“As part of the planning process, the Department of Defense evaluates a range of possible basing options for our forces.   That process is currently on-going and includes multiple locations in the Asia-Pacific region.

“Any deployment of the Air Force CV-22 to the Asia-Pacific region is years away and no construction has begun to support such a deployment.   The CV-22 is a Special Operations variant of the Osprey; as a Special Operations platform the demands for this capability are fluid and constantly changing to react to world events.

“The United States has not notified the Government of Japan about the CV-22 because we have not made a basing decision.

“The U.S.-Japan Alliance, supported by a robust U.S. military presence which includes the U.S. Air Force, continues to provide the deterrence and capabilities necessary for the defense of Japan and for the maintenance of peace, security and economic prosperity in the Asia-Pacific region.”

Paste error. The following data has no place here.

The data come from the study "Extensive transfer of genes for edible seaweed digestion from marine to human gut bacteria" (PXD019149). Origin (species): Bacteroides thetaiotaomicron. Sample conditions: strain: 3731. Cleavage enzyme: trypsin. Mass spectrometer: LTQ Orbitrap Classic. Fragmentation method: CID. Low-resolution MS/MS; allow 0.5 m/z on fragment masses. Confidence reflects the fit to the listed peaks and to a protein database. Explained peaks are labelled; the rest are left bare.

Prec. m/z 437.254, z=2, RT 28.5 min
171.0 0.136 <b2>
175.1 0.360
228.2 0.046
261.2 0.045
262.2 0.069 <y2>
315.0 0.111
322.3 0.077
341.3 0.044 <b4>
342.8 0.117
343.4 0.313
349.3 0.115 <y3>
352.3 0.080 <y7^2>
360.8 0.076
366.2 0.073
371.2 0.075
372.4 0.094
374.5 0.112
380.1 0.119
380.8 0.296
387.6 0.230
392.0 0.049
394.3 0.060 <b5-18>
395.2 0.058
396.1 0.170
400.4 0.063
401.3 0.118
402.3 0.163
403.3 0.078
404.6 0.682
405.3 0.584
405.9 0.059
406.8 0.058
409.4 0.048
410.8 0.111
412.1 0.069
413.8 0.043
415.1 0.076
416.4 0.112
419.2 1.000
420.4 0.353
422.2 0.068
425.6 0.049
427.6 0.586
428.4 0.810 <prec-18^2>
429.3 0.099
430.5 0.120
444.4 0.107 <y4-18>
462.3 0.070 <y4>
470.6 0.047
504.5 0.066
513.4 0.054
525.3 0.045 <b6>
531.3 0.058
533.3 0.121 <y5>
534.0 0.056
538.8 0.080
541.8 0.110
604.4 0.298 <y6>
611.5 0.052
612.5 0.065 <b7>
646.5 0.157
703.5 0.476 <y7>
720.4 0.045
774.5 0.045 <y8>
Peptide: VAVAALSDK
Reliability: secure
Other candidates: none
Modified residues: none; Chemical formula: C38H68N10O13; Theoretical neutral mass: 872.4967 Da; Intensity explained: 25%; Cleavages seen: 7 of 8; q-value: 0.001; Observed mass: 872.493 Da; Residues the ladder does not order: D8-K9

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Oh, so I guess all those years of CH-53s falling out of the sky didnt seem to bother them?

Too bad there isn’t someplace further away where they could base those pieces of crap.

They will be fine in Japan till one crashes and then a diplomats get involved and possible send them back home.

“Deploying Air Force CV-22s to Japan would fall in line with the new defense strategy known as the Pacific Pivot.”

I thought the new defense strategy in the Pacific was for American interest payments on American federal debt held by China to pay the entire cost of the Chinese military budget.

Since China only holds about 7% of the US debt, less than $1.2 trillion, they’re a long way from being able to fund their defense budget (over $100 billion per year officially) off the meager interest earnings US debt pays (3% or less depending on maturity).

“…less than $1.2 trillion…” how amusing; every number that I can comprehend is less than a trillion.
$1.2 trillion is a LOT of money.